The bottom of this pie was dry, with no visible or tactile oil, but it had that pancake-like appearance of a crust that's been baked in a pan. I've had good pizzas that were baked in pans, but this wasn't one of them. It was soft and chewy, with no character and no, well, substance. Aside from the bubbly craters underneath, it didn't seem to have risen much.
The crust was topped with a slightly sweet, herbal sauce. It reminded me of canned spaghetti sauce, which is not in itself a bad thing, I mean I use it sometimes and I'm OK with it, but typically it's not anything great. I can't say for sure, but I'm guessing there was high fructose corn syrup in there somewhere.
The cheese wasn't bad. It was stretchy and smooth - these pizzas must be kept ready to go, but this wasn't dried out like a convenience-store slice that's been sitting there too long. And it hadn't exuded a slick of orange oil the way that cheap cheese will. The pepperoni was abundant but bland. Not bad, just not very flavorful.
So yes, I was only out five dollars. And if you're hungry and nearly broke, I suppose you could do worse. But if you can spare more than five bucks, get yourself a better pizza, preferably from a local independent shop. Little Caesars HOT-N-READY® gets a D from me.
Little Caesars Pizza, 2394 Lyell Ave., 14606
(585) 247-3211
Various other locations in the Rochester area.
Open 11 - 11 daily, Fri. & Sat. till midnight.

Friday, November 9, 2012


The restaurant business is notorious for its high casualty rate, and I suspect that pizzerias are at least as likely to fail as are other types of restaurants. So while it's unfortunate to see a pizzeria go out of business, it's rarely a surprise.
A few years ago, Tano's Pizza Grill operated out of a shopping plaza in Gates. I know that I went there, at least once, but I never got a blog post up before it closed. As I recall, the pizza wasn't bad, though I don't have any specific recollection of what it was like.
Often, when a pizzeria closes, another one opens up in the same spot. That's not always a great idea - sometimes the problem is the location, not the pizza - but that's how it is.
Tano's former space is not occupied by a pizzeria, exactly, but you can get pizza there. Lucky's Irish Bar, which moved into the former Tano's spot in 2010, serves up mostly standard bar food, but pizza is on the menu.
I'd seen some print ads for Lucky's mentioning pizza, and I wondered if this had become, in effect, a pizzeria with a bar, as opposed to a bar with pizza on the menu.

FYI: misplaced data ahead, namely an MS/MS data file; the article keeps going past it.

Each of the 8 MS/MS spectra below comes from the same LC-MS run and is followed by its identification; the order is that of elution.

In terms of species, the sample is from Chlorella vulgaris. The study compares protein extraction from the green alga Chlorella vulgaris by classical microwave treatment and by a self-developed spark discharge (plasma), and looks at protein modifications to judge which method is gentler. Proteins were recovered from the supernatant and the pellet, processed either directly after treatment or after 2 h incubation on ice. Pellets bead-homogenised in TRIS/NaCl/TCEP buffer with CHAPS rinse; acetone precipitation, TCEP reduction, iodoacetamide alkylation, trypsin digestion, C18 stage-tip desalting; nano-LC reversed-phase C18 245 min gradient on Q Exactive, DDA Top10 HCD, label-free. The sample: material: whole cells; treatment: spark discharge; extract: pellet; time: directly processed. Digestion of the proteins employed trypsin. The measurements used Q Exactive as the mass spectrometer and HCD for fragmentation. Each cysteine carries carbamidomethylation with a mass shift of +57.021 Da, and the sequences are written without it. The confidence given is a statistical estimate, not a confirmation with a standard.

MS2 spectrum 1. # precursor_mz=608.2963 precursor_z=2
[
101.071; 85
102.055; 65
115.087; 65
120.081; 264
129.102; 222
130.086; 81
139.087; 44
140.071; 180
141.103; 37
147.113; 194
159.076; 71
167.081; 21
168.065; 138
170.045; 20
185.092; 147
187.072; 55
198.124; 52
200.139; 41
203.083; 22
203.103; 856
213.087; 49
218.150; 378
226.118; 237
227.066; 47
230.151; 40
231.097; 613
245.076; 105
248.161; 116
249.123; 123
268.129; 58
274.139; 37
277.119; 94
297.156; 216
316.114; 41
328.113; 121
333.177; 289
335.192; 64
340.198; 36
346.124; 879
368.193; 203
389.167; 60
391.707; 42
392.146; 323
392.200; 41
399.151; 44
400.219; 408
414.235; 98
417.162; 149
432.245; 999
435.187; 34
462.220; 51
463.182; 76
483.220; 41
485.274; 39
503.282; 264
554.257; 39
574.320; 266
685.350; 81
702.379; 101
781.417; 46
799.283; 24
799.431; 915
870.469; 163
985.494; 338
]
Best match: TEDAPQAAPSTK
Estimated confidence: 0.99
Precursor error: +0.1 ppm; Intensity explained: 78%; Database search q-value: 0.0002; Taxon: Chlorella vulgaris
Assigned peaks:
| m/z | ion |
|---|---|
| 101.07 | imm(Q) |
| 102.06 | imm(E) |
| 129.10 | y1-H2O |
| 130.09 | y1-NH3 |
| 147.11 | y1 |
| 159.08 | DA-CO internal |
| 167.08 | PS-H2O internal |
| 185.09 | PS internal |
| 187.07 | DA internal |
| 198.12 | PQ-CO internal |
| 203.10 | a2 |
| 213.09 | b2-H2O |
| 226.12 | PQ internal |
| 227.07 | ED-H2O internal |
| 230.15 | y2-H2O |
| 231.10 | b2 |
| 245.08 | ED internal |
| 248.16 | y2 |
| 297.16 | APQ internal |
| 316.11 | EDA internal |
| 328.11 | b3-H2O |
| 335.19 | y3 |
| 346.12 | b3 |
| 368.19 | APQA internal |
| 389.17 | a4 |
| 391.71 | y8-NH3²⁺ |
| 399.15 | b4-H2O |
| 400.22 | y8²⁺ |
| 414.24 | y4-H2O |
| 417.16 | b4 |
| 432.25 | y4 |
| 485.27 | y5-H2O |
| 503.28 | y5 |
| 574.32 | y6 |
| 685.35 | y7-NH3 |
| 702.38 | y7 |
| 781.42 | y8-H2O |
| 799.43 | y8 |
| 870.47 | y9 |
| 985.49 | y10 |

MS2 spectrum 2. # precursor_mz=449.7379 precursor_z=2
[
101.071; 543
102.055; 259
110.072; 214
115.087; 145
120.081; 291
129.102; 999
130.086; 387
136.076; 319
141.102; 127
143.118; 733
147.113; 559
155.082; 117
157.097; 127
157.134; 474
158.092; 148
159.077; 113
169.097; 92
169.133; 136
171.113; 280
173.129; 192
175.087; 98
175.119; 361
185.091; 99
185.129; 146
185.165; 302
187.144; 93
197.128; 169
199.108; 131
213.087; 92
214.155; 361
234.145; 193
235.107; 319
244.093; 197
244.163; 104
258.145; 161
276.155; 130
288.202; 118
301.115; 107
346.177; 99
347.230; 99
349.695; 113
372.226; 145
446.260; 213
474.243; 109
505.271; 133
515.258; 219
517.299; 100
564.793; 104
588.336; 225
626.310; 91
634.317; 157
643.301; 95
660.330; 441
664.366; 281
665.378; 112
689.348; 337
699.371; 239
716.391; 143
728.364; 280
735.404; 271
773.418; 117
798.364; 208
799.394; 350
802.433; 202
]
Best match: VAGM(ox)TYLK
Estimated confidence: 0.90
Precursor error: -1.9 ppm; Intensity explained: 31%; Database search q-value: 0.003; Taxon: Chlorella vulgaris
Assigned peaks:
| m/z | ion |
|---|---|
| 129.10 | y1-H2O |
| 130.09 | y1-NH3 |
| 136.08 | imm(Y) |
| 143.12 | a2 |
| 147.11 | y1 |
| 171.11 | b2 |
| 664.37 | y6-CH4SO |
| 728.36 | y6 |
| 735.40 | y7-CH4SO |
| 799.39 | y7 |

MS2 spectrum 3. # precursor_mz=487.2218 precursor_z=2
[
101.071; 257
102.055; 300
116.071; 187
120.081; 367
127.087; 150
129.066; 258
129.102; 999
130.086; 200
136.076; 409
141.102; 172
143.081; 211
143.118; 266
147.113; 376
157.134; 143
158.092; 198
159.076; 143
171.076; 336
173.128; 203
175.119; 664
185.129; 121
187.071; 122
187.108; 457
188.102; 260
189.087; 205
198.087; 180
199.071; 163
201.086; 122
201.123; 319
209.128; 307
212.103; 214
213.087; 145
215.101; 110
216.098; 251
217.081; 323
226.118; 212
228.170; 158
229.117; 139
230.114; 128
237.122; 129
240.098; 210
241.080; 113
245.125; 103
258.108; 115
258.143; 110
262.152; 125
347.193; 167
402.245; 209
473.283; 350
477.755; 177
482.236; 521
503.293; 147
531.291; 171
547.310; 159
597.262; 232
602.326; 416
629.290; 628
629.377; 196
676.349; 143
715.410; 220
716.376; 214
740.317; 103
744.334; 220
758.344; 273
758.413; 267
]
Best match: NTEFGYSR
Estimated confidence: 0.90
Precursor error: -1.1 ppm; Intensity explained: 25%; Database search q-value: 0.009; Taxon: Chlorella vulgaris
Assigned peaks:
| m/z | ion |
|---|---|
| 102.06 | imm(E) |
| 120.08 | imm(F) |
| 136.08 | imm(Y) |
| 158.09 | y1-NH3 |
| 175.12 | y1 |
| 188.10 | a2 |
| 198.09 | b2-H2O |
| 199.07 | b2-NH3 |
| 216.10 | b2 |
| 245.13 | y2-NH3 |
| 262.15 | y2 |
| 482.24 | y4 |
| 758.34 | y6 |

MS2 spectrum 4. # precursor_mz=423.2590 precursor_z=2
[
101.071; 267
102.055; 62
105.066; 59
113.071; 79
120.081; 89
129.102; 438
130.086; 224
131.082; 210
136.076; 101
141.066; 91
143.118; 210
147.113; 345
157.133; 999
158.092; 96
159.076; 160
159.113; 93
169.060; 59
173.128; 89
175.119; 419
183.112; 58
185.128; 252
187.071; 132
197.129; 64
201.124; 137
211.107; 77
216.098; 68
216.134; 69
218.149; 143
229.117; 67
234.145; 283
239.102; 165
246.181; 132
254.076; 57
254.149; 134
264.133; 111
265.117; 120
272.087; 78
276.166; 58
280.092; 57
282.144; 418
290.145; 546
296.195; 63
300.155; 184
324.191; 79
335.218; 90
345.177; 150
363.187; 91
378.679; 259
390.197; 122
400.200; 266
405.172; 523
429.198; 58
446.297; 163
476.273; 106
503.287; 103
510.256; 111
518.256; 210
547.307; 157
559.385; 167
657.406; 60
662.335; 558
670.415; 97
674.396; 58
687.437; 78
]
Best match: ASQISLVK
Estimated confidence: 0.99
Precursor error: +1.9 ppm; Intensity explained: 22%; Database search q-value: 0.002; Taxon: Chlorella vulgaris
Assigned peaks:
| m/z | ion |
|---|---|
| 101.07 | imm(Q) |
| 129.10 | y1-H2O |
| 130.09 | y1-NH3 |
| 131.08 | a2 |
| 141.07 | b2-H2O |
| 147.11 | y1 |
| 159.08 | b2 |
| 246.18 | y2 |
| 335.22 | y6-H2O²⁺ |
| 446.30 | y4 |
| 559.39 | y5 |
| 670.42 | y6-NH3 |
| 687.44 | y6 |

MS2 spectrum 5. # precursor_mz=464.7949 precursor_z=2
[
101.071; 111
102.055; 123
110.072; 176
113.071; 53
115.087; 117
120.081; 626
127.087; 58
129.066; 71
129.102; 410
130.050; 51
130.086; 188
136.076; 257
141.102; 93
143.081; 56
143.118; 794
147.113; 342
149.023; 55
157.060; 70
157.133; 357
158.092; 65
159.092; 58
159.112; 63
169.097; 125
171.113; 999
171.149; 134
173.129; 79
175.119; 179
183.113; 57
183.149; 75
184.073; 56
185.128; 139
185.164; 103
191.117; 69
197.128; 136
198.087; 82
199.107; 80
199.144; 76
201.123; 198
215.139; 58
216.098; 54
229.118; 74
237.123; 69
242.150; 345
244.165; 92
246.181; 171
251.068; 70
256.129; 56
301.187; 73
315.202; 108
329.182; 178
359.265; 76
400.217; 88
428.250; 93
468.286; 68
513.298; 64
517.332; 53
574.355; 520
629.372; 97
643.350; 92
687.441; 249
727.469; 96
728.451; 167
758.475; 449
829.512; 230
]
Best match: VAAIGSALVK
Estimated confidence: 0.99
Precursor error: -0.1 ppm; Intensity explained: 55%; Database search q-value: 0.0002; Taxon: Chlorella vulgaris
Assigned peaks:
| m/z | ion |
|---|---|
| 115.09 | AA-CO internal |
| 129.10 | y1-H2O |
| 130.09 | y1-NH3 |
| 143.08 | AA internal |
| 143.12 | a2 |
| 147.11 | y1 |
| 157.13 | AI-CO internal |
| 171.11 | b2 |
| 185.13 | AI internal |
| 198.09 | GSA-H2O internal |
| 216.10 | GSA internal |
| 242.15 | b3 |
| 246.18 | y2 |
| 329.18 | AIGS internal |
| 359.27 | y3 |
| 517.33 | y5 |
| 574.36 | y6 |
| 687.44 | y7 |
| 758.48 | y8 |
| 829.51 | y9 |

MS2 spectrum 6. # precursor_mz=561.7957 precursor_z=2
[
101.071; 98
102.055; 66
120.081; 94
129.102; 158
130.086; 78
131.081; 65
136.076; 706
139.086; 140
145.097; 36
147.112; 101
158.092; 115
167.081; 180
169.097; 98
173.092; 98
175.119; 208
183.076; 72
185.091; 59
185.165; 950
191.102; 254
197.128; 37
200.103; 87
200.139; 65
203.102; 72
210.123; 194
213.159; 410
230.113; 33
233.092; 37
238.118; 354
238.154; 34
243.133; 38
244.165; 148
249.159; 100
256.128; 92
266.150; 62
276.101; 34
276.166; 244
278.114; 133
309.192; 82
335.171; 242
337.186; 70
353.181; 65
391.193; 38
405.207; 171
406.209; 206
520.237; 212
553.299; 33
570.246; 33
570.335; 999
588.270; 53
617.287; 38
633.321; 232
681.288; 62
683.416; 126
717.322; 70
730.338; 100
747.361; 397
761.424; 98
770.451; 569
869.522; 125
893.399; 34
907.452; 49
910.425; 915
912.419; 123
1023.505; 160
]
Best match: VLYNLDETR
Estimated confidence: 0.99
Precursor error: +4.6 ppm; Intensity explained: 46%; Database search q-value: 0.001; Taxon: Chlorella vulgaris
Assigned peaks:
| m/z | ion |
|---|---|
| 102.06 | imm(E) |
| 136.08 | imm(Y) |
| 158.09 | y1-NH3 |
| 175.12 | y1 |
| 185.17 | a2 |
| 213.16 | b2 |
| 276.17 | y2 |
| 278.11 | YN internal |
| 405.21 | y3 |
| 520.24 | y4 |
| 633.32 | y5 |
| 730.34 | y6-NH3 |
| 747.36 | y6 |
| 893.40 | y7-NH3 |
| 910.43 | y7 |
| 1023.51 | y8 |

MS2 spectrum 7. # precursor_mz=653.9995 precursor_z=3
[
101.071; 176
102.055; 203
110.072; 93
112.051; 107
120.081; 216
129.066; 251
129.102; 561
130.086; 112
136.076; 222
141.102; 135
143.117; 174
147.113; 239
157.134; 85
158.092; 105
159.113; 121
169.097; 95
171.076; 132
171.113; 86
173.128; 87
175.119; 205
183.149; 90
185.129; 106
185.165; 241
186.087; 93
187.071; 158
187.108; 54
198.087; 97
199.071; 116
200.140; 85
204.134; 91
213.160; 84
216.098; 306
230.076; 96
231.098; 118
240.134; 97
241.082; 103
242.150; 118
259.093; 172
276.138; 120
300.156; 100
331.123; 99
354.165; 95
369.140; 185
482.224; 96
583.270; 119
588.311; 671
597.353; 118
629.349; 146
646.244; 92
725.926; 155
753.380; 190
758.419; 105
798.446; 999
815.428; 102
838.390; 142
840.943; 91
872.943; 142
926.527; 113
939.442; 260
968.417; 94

It turned out to be the latter. The interior has been completely redone, with a large U-shaped bar dominating the room. And while you can get pizza, more typical bar foods make up the bulk of the menu.
I ordered a pepperoni pie, which I think makes a good benchmark for standard, American-style pizza. This plate-sized pie had a thin crust with a dry bottom marked by concentric rings, presumably from whatever sort of pan it had been on. (Sorry that I photographed it in a styrofoam takeout container, but it's not always feasible to sit there taking pictures of my food without calling attention to myself, and I don't want people to know that I'm there for purposes of doing a review.)
The thin crust showed very little evidence of having risen, and had a more biscuit- than bread-like texture. It had no thick cornicione, as do most pizzas, but a thin edge, which I think is more common with "bar pies." The edge was crunchy and seemed somewhat oil-infused, which accounted for its orangey color.
The pizza was topped with a moderate layer of thinnish sauce, and a more substantial blanket of stringy mozzarella. The wide slices of pepperoni were generously laid on; they were slightly crisp along the edges and had a spicy kick.
This wasn't bad pizza exactly, but I'd have to call it below average, as local pizza goes. I like a thin crust, but it has to have some life to it; this crust was not tasty in its own right, but served only as a platform for the toppings, which were OK, but not enough to save this pizza from a D rating.
Having said that, I will add that from my observation of other patrons' food, Lucky's serves up some pretty good grub. The wings, burgers and fries that I saw looked very appetizing. The lunchtime crowd of regulars obviously thought so too. And the place itself was nice enough - a basic, suburban strip-mall kind of bar, with enough TVs to keep sports fans happy. So I don't mean to dissuade anyone from going there, if you're so inclined. But I wouldn't make a point of going just for the pizza, which I'm afraid rates a D from me.
Lucky's Irish Bar, 2325 Buffalo Rd (Tops Plaza), Gates
Open Mon. - Sat. 11 a.m. - 2 a.m.. Sun. noon - 2 a.m.
(Second location at 3240 Chili Ave. in Chili Paul Plaza), 889-1005

Monday, November 5, 2012

Chester Cab: Poor Man's Tomato Pie

It's taken a while, but the tomato pie seems to be catching on in the Rochester area. This style either comes from Trenton, New Jersey, or Utica, New York, or, aa I suspect, in different places at different times. I mean, the basic concept - a thick, pan-risen crust, tomato sauce, and grated Romano cheese - is not that much of a stretch from traditional Sicilian-style pizza, and it seems likely to me that Italian Americans were creating this type of pizza in different cities at roughly the same time.